The reality of inequality, privilege, bias and prejudice is an uncomfortable reality for my fellow white folks. The way I see it, there are two ways that we can process that discomfort: 1. We can pretend the issue is not there because it doesn’t have a direct negative impact on our lives. OR 2. We can acknowledge it and be part of the change. As ugly as a truth as it is, if we default to choice #1 then we are part of the problem. Choice #1 just perpetuates the situation, but it’s the easy choice; it doesn’t ruffle any feathers. As I write this, I’m not sure if I’ll hit the publish button for that very reason.

Upworthy posted an great piece regarding two sets of white girls who were given black dolls. The original video that spawned the article is quite disturbing and eye opening about just how early children pick up on racial bias and unfortunately, I’ve seen it first hand. These children will grow up to be adults that will perpetuate these issues and this type of climate we’re living in now. A mom and blogger with Rage Against The Minivan also posted a response video to the original, featuring her two daughters and their dolls. The fallout is heartbreaking.

IMG_0416.jpg
Me with my bestie, Harmony Anna, posing for our formal Olin Mills family photos. This picture has been the cause of many a snicker over the years. Apparently it’s hilarious that my favorite doll was not white.

During the Cabbage Patch craze of the 80’s, my Cabbage Patch doll was Harmony Anna and we were inseparable. I even insisted on bringing her our formal Olin Mills family photos. This picture has been the source of to-my-face jokes, behind-the-back laughter over the years. Apparently it was hilarious that my favorite doll didn’t look like me. Fast forward to the 2010’s… I know a little girl who was in a store and picked out a doll, a Black doll, and an adult with her put the doll back on the shelf and replaced it with a White one. A few years later, that same little girl was playing a game of Guess Who and she commented on not liking any of the “brown faces.” This story shatters me. My oldest little guy is at the age where he is picking up on everything, even nuance, and I know that these observations will shape the person he grows into. It’s our job, as parents, to be aware of any kind of influence in our children’s environment, especially our own influence of modeling behavior. I want my sons to be the type of people who will stick up for the kid being bullied at school or fight for causes that aren’t necessarily their own. Harmony Anna is one of the few treasures of childhood that I still have, and my boys often snuggle with her for naps.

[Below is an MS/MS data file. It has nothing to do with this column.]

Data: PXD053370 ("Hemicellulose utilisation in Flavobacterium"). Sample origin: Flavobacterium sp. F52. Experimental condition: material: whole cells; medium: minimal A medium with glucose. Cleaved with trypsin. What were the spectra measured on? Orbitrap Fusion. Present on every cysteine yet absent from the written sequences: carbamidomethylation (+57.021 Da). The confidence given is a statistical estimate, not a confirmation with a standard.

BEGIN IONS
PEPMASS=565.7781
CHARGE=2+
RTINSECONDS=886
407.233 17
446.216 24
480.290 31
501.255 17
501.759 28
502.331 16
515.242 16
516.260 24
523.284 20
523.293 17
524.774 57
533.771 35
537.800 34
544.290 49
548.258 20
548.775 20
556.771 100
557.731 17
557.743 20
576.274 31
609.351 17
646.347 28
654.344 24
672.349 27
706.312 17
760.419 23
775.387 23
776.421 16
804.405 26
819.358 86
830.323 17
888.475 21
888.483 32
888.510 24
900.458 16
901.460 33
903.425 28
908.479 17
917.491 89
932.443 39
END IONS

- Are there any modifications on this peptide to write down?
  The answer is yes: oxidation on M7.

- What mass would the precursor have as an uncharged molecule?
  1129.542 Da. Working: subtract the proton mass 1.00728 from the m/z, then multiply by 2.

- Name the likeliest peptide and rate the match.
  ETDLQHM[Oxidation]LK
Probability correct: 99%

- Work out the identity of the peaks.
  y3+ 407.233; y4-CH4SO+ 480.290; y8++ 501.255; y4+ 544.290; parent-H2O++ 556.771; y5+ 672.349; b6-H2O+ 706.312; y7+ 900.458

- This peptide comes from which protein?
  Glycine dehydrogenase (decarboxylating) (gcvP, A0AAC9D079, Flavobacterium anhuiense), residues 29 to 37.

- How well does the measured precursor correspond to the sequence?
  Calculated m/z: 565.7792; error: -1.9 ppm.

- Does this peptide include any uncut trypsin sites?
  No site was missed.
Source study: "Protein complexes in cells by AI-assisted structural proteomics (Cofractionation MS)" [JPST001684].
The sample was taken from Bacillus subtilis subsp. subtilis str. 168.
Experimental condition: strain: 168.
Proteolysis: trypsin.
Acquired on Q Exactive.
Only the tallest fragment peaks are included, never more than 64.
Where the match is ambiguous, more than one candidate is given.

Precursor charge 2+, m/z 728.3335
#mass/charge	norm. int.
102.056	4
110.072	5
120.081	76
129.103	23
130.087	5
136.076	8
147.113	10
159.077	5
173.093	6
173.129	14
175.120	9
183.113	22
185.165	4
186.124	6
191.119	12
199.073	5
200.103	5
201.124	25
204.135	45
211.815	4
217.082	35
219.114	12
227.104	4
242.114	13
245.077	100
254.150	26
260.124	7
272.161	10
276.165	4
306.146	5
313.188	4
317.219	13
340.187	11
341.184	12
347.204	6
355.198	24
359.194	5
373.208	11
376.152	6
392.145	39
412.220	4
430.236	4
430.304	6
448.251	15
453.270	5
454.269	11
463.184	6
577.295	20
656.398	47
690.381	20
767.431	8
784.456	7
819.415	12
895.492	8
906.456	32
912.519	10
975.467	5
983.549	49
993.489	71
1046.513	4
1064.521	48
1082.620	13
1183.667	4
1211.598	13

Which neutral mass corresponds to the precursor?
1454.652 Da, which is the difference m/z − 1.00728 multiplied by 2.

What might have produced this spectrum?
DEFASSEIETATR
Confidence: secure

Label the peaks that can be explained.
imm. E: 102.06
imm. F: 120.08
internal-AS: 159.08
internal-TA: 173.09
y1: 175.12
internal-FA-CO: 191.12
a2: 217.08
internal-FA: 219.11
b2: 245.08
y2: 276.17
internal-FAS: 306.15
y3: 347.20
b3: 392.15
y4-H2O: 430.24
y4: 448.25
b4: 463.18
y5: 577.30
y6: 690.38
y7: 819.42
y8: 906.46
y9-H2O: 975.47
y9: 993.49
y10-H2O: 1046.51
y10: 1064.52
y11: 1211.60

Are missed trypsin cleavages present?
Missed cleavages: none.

I believe people tend to approach things with negativity when it’s something they don’t understand or can’t relate to. So, if the latest from Beyoncé and her dancers makes you feel offended or uncomfortable, shouldn’t you consider WHY you are offended and uncomfortable? Is it possible that she is acknowledging a societal reality that has not impacted you a negative way, so it’s just not a reality that you can imagine? Is it because when faced with these realities, we white people, have to think about how the structure of society has benefitted us? It’s uncomfortable. It’s icky. But it’s also just fact. I’ve learned that there is still a lot of confusion about our nation’s history and questions about why racial tension is still a talking point.

time chart
Putting things into perspective.

I heard a great explanation of the Black Lives Matter movement, in relation to people responding with “All Lives Matter.” The Black Lives Matter movement isn’t saying that black lives are more important than any other lives, it is just calling attention to a specific issue; much like going to a fundraiser for breast cancer awareness. Responding with all lives matter is like going to that breast cancer event and proclaiming that all cancer matters. That would be ridiculous. This movement doesn’t diminish White lives or Asian lives or Hispanic lives. It is just calling attention to a very specific plight of a group of our fellow citizens who continue to be marginalized, treated unfairly and even killed.